There are almost too many things to love about Sex Education, the Netflix coming-of-age show that stormed its way into our hearts early last year and recently returned for an equally hilarious and heartfelt second season. Its imaginatively colourful setting – a fictional British village infused with elements of late-twentieth-century American culture; its refreshingly progressive attitudes on sex; its deliriously modern sense of humour; and, perhaps most of all, the way it combines the characteristically raunchy, biting style of comedy that one might find on other Netflix shows like Big Mouth and The End of the F*cking World with a genuine heart that’s pretty much unparalleled in the genre.

Ultimately, though, what makes this show so binge-worthy and delightful to watch is its diverse cast of compelling characters. A lot of teen shows, even when they do their best to approach adolescence with honesty and realism, end up neglecting another important ingredient of good storytelling: compassion. The creator of Sex Education, Laurie Nunn, captures the joys and frustrations of these characters without looking down on them or having to compromise on the invigorating ambition and zaniness of the show, because she clearly comes from a place of empathy – a paradoxically challenging perspective for a writer, given that having been a teenager is pretty much the one thing all adults have in common. Nunn also wrote the show in part to make up for the lack of discussion around sex she witnessed growing up, and so it’s no surprise that the characters’ almost surreal openness about sex feels liberating rather than tactless or parodic.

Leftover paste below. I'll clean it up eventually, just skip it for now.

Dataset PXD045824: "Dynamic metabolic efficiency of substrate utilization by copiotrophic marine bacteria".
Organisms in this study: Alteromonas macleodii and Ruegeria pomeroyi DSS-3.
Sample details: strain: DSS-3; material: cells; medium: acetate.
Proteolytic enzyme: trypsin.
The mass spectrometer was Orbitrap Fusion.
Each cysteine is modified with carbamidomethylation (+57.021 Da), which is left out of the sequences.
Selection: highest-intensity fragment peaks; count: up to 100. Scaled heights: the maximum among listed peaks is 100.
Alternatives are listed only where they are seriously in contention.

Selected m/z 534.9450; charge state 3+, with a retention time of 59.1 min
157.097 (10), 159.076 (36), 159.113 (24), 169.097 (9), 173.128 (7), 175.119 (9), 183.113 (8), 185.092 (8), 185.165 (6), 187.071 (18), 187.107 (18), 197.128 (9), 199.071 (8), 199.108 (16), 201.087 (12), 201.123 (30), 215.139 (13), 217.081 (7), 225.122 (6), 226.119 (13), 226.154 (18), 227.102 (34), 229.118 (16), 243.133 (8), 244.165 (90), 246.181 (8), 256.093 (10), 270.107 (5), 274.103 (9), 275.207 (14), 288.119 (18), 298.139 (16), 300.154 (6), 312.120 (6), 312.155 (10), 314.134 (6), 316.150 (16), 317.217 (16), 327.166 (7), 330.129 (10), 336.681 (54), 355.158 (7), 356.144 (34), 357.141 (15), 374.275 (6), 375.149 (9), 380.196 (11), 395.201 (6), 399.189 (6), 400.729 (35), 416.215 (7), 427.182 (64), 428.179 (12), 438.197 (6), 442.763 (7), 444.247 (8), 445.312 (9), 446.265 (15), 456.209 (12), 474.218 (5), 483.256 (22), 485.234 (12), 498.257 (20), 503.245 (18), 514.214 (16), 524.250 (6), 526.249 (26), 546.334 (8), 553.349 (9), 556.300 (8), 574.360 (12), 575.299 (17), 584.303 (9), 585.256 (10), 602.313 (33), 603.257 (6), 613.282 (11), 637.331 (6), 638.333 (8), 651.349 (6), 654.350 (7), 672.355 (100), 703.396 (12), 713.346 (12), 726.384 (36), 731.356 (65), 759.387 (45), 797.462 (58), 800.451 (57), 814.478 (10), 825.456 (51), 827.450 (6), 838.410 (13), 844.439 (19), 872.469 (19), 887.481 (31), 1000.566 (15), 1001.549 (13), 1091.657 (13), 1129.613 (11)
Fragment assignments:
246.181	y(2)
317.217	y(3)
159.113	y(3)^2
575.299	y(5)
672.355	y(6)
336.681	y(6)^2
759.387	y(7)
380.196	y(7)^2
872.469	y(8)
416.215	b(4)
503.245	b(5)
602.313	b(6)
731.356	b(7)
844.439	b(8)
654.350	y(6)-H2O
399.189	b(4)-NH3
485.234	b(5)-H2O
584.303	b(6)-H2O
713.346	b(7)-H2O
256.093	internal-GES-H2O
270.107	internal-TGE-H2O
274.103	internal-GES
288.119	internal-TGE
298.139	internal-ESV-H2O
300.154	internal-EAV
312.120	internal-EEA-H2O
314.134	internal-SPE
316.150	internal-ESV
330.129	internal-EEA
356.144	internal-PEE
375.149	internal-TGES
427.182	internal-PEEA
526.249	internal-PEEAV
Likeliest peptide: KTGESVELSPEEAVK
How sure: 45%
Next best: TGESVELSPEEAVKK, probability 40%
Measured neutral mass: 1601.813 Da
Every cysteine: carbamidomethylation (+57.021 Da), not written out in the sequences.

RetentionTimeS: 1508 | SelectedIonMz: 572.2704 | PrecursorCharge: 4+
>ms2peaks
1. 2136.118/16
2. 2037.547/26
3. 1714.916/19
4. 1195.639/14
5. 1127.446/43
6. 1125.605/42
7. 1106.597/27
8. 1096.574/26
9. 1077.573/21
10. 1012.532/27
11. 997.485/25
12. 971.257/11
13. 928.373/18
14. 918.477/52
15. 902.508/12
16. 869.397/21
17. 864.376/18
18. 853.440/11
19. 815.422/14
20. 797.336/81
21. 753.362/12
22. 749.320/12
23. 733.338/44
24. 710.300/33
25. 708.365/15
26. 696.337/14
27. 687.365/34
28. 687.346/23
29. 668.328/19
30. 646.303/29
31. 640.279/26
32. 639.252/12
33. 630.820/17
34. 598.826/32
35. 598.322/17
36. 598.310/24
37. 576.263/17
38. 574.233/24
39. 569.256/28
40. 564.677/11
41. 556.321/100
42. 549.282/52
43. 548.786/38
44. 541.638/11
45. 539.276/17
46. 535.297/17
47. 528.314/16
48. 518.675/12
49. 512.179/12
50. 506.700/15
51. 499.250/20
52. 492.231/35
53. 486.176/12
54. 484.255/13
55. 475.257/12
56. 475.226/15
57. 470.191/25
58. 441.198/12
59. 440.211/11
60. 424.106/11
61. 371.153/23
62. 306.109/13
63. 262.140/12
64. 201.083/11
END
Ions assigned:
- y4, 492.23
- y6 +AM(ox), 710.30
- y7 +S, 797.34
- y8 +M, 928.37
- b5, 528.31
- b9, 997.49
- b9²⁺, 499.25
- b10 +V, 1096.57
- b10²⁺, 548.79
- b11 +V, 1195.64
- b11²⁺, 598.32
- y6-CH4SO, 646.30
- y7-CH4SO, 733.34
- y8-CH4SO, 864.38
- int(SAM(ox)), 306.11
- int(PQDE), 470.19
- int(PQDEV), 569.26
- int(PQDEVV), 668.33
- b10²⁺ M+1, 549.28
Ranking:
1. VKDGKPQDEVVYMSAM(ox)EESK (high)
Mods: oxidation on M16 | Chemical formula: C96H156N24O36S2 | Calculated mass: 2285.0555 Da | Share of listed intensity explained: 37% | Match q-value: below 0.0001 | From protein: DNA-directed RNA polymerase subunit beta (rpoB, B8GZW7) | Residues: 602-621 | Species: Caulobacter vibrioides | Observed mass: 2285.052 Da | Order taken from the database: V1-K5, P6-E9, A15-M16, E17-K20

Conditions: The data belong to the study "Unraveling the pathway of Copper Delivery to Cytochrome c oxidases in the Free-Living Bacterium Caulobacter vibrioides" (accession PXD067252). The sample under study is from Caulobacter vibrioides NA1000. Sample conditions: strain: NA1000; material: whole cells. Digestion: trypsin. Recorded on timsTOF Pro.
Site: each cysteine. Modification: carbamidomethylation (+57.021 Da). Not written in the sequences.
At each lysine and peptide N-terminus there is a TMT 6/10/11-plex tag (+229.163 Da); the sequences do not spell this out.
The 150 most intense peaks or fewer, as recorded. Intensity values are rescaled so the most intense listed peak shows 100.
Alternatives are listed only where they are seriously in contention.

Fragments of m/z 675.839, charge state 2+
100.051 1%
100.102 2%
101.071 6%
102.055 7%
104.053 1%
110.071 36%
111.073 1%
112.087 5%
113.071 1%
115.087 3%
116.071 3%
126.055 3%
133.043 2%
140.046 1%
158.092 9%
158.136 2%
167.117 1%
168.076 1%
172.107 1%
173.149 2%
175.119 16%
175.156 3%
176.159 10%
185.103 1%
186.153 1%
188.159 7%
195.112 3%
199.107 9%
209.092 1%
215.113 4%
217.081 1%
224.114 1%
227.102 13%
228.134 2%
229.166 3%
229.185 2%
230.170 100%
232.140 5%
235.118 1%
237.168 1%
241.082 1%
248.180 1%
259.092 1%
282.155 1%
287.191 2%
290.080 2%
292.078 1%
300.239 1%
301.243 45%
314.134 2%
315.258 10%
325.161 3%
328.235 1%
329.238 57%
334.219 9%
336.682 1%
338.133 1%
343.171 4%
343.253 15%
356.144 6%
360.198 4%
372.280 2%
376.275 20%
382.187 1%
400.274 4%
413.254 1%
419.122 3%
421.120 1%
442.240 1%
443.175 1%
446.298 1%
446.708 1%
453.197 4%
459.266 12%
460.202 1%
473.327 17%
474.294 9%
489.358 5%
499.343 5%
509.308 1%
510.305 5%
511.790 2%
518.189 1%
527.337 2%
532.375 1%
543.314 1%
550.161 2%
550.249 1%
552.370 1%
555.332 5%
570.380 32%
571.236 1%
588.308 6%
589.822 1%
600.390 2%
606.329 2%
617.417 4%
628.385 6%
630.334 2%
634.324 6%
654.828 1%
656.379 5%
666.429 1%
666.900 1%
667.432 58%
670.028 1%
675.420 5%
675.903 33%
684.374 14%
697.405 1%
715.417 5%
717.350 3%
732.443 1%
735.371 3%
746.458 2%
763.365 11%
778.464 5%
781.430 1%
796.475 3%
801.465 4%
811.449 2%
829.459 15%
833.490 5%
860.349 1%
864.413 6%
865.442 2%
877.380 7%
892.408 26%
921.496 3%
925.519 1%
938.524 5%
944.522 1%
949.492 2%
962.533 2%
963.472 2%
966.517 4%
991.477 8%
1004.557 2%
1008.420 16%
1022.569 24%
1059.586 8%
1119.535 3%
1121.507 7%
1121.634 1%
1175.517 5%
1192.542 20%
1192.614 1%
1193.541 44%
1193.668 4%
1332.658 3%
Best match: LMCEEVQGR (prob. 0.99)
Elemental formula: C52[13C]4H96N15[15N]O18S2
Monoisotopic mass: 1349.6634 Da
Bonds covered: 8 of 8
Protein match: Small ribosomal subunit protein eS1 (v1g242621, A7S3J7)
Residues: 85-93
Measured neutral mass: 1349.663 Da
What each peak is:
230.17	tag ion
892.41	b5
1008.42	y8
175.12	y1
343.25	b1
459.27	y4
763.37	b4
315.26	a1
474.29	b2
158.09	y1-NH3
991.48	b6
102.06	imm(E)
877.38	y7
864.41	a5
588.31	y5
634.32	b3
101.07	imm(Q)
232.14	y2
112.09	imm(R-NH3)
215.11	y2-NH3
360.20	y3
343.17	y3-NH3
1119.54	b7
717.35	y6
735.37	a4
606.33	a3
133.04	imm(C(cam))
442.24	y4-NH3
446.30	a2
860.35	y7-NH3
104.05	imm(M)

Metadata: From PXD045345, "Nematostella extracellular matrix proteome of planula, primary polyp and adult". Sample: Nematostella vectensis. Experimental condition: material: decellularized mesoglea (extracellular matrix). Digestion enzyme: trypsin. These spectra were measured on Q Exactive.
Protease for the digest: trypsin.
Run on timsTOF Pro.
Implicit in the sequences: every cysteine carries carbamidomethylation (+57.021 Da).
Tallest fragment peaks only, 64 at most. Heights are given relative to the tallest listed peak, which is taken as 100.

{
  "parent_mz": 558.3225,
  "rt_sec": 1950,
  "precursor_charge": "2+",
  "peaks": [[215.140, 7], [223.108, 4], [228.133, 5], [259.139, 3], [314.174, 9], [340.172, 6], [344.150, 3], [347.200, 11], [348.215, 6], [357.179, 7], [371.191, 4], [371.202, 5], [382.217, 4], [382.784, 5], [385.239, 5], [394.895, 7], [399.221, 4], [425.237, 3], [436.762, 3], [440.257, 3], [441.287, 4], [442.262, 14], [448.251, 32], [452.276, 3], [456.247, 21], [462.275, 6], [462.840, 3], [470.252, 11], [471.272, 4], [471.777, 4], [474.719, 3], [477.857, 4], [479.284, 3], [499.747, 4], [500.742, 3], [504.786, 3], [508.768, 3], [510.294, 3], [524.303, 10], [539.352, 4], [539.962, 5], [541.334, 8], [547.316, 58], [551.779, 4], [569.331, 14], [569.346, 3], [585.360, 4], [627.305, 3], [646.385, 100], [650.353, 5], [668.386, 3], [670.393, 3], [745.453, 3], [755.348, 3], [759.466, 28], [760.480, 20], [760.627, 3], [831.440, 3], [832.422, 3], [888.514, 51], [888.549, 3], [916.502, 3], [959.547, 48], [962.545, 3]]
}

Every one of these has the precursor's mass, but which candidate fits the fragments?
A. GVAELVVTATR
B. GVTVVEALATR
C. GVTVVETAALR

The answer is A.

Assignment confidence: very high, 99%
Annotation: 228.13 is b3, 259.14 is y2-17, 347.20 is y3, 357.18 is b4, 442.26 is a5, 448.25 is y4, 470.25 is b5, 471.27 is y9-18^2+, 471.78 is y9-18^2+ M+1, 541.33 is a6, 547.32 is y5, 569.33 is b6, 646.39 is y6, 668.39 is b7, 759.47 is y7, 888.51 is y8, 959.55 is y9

For a show whose comedic premise rests on teenagers intimating their most embarrassing sexual vulnerabilities, including “I’m really freaked out by bumholes”, it’s a relief that none of them are ever the butt of the joke. On Sex Education, the boggling perplexity of sex is something to poke fun at. That of adolescence is not. Now, one might argue that the show is by no means the only comedy that takes its teenage characters seriously; and indeed, in recent years there has been an increasing amount of sweet, intimately-drawn coming-of-age stories that have graced the big screen, from The Edge of Seventeen to Eighth Grade to Booksmart. But Sex Education takes that refreshingly modern attitude and applies it to the TV series format in a way that no other show has done as successfully. The medium allows the creators the necessary space to paint compelling, dynamic portraits not just of its protagonists, but also of the entire, remarkably diverse cast of characters – thus encouraging viewers to sympathize with perspectives other than that of the straight white nerdy kid at its center.